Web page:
I think the problem with integration is not entirely the Muslims’ fault. I have friends who have emigrated to Canada and America and have integrated in those societies much better than those who moved to Europe. I think it’s because America is still by nature a nation if immigrants with no single race. Europe, on the other hand, wants to preserve its “European race” from immigrants.

    Yes, it was hypocritical of Egypt to speak out against the minaret ban, but that doesn’t change the xenophobic, racist and unnecessary nature of the ban. Restrictions on church building need to be eased in Egypt, just like renovation restrictions have been recently eased (a Christian friend tells me this). President Mubarak issued a permit for a new church to be built when he was undergoing treatment in Germany.

    About Saudi Arabia, I can understand their insistence on not allowing any other houses of worship to be built. It is the site of Islam’s holiest sites, and, as King Abdullah (I think) put it, a church in KSA would be like a mosque in the Vatican. Saudi Arabia is a religious state, a theocracy in every sense of the word, not a secular country. However, I have read that there are several unofficial places of worship springing up.

    If it were up to me, I’d place restrictions on the building of all worship houses in Egypt. Leaving it open would allow things to escalate into a religious turf war where mosques would be deliberately built next to every church and so on. A certain number of worship houses for every square kilometer would be the best. Then we could get rid of all the tiny mosques in alleys that result in a cacophony of noise 5 times a day.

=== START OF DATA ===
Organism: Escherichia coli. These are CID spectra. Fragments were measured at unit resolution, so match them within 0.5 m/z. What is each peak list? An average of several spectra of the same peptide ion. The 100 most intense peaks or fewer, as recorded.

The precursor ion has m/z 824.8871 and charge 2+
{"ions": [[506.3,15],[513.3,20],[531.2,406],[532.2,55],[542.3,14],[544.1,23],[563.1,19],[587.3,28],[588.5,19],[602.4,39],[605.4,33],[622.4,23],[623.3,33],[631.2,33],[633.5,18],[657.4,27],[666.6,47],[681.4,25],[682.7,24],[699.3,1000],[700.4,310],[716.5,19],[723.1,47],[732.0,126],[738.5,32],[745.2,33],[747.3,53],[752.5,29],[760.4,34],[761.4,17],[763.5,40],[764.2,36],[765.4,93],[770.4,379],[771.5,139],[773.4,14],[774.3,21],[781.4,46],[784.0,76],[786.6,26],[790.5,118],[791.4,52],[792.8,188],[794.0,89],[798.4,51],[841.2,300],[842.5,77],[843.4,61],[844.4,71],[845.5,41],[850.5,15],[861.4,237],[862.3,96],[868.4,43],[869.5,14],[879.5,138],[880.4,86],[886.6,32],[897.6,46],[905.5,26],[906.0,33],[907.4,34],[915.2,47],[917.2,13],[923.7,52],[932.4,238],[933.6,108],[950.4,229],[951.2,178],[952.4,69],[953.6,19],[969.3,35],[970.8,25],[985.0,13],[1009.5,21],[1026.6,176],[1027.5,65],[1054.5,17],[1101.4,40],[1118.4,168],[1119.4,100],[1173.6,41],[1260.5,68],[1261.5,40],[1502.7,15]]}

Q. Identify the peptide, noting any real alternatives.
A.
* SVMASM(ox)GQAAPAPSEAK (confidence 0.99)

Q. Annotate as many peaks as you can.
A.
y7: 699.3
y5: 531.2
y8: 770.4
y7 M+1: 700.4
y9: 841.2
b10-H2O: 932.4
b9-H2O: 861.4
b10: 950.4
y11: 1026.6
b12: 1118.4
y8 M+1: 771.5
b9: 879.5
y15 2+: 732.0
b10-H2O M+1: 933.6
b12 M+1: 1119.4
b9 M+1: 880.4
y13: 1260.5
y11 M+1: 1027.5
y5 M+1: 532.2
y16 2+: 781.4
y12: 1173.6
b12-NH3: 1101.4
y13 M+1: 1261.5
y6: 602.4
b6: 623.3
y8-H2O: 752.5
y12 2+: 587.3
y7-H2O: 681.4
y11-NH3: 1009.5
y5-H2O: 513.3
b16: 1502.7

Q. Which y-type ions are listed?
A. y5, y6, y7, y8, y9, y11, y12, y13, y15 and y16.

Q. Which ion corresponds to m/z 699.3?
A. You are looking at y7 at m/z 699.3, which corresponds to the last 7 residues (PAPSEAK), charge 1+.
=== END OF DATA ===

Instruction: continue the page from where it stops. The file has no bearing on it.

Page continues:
Also, I don’t believe Europe is being Islamized or anything the scaremongers are trying to make people believe. There are votes in racism, and many politicians like Geert Wilders and Nick Griffin thrive on controversy and nothing more. I doubt any of these countries would ever become Muslim majority countries any time in the near or distant future.

    The governments of these countries should do more to help integrate these communities, especially the women. Forcing them to change what they wear will only isolate and radicalise them more. More government efforts at integration of the new communities and arousal of a sense of citizenship in them will certainly help. It’s just that immigrants or their children often feel threatened by racists and this creates a backlash whereby they retreat more and more in their archaic customs and traditions.